I have a pretty standard (and cheap) Yamaha YPG 235 digital piano. I really have never bothered to get a new machine because I keep my piano plugged into Garageband via MIDI with the computer hooked up to some nicer speakers. This allows me to use better (more realistic) piano and synth sounds at home.


I soon have to start playing live and I do not have a Mac laptop (only a desktop). I have a Windows laptop and am looking for some utility to simply receive the MIDI, add a better sound to it, and play it back through the laptop live. Quality of sound is really the most important thing right now.

I tried Mixcraft, and although it does work, the latency is terrible and most of the sounds are quite low quality.

What are some useful utilities using MIDI for live performances on Windows? If the world was perfect, a very simple, lightweight program that takes in MIDI, adds the effect, and plays it back out would be amazing. However, I am find with more recording-based environments (like Mixcraft) as long as they work well.


Although usually software recommendations aren't appreciated around SE, in this case I believe it is very useful information for piano players and therefore should be considered.

Note 2:

This live event is a very low-profile, small gathering. I don't make anything from these events, so an amazing performance setup isn't really what I'm after. Just hoping for some way to make the keyboard sound better without buying a new one.

  • 3
    The terrible latency you experienced is because you are using the (inferior) built-in sound card in your laptop to play back the sounds. You need to purchase a dedicated external digital audio interface of professional quality to use with the laptop in a live performance situation.
    – Wheat Williams
    Aug 2, 2013 at 20:58
  • 1
    You also need to do research in how to set up several elements of your rig for proper performance and low latency. You also need to find a suitable subsitute for GarageBand on your Windows laptop. You have a lot of homework to do.
    – Wheat Williams
    Aug 2, 2013 at 20:59
  • You need to upgrade the quality of your gears, as already stated. Maybe getting a good synthesizer would solve your problem best in this stage. Then you get much better sound and you have something good in your gear that doesn't need more gears that you don't master yet.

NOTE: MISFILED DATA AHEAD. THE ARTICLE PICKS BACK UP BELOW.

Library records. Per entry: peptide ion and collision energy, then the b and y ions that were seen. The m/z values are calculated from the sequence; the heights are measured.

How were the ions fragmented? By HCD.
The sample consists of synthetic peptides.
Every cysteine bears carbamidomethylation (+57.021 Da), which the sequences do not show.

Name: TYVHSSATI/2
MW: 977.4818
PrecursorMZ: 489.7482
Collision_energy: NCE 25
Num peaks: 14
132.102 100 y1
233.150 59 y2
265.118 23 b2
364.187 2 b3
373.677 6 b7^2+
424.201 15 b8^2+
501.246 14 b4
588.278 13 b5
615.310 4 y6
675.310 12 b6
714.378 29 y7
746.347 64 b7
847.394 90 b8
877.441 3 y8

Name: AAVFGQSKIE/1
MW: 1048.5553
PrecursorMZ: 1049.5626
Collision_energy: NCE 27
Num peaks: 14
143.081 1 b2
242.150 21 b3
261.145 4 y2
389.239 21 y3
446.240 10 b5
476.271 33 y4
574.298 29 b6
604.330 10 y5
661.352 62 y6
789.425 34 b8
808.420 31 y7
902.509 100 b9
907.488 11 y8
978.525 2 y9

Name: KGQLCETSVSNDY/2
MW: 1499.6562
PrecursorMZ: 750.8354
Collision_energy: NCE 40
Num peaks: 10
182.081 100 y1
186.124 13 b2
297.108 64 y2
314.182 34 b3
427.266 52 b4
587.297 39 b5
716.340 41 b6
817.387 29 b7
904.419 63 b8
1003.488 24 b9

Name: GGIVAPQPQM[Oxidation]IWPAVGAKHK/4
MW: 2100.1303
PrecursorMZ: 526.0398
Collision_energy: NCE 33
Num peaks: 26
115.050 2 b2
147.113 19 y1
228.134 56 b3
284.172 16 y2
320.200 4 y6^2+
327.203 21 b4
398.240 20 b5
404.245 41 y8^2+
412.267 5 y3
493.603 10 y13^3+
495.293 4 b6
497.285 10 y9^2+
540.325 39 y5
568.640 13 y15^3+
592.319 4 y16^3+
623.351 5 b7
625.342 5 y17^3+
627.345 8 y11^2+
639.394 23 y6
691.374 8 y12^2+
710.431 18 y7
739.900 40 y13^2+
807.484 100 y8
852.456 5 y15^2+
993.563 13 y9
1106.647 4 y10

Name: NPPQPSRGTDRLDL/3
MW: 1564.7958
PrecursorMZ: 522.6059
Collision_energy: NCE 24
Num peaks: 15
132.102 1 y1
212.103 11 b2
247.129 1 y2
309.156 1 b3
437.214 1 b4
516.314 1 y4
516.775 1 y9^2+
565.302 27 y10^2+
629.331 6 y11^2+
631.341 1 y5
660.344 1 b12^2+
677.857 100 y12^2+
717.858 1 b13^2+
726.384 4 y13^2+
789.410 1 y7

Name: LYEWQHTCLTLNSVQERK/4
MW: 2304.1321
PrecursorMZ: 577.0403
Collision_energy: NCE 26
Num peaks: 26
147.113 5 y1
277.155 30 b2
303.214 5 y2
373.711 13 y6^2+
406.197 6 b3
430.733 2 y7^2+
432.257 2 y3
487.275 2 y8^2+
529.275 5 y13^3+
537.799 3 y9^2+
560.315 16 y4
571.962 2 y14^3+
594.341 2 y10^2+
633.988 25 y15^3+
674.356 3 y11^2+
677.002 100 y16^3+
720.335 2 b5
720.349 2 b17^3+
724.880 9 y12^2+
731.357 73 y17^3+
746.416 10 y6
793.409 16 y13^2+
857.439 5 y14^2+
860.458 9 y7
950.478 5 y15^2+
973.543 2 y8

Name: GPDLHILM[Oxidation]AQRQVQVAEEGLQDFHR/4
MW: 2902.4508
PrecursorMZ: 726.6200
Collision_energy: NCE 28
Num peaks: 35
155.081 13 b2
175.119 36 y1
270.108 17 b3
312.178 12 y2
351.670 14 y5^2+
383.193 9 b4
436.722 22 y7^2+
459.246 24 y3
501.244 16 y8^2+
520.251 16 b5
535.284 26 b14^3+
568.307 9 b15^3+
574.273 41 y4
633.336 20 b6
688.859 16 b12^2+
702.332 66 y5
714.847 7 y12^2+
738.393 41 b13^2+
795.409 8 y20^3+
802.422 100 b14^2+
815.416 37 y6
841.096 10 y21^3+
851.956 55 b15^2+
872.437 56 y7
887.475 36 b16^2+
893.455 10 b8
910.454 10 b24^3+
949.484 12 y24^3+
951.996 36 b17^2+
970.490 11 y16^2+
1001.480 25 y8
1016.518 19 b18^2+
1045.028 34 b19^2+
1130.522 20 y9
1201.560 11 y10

– Sergio
    Aug 2, 2013 at 21:31
  • @WheatWilliams, Thanks for the feedback. I edited my question to make sure others know that this event is a very small and low profile one. I don't make anything, so spending a lot to go "pro" isn't what I was hoping for. Although from what you're describing perhaps the only way this is going to work is if I pay for better gear. Just was really hoping there was an alternative. Anyway, thanks again!
    – Josiah
    Aug 2, 2013 at 23:35

3 Answers 3


Another option is to get yourself an external MIDI sound module. These run the full price range, from sub-$100 to $2k+.

Here's an eBay category for MIDI sound modules. You probably don't need something with a bunch of bells and whistles.

Basically, you can use any keyboard controller you want (including the one you already have... it has MIDI outs right?), you just run the MIDI out to the IN of the sound module. The sound module will have audio outputs to run to your amplifier/stage setup, etc...

  • That's actually a very good idea. And thanks for the link, it helps a lot. I think this may be the best approach, so I'll mark this as the answer.
    – Josiah
    Aug 3, 2013 at 23:35

If you can stand the key feel of that thing, just try using the onboard sounds. See if you can get by with em.

If not, do what guitar players do and throw the sound through some effects unit.

If you take a laptop to a gig, don't plan on having it very long :)

  • Yeah, the keys aren't great. I don't use it too often (I have a grand piano at home), but in this case I will and really don't want to buy a new keyboard (for the reason shown in the second note of my question). The event is very small, so a laptop is not a problem here. It should last for a while. Anyway, it looks like I will probably just try the built in sounds and see what happens. Thanks.
    – Josiah
    Aug 2, 2013 at 23:37

most viable solution: Use ASIO drivers. No need for expensive gear unless necessary. [NOTE: This needs extensive knowledge on your computer.] You may try ASIO4ALL. Just install it then follow these instrutions.

  • disable unneeded devices during performance (ex. bluetooth, wifi)
  • turn off all unneeded applications
  • set up your DAW or sampler that it uses ASIO instead of onboard chip's drivers.
  • on your DAW, setup your ASIO. lowest latency on lowest power usage. Otherwise, lowest latency on max power (which means you run on AC power all the time)
  • if you aren't inputting sounds (like recording a mic'd gtr), disable input on ASIO for less latency and more stability

keyboard: PSR-E403 (very cheap keyboard imo)

laptop: Acer Aspire V5-471G (with 8 GB RAM)

software used live: Kontakt player with Cinematic Strings and LA Scoring Strings (when both loaded, too heavy for DFD, slow hard drive, the reason for 8 GB RAM)

latency? 6ms ( 6/1000 of a second, with inputs disabled in ASIO)

Nothing flashy, nothing high end :D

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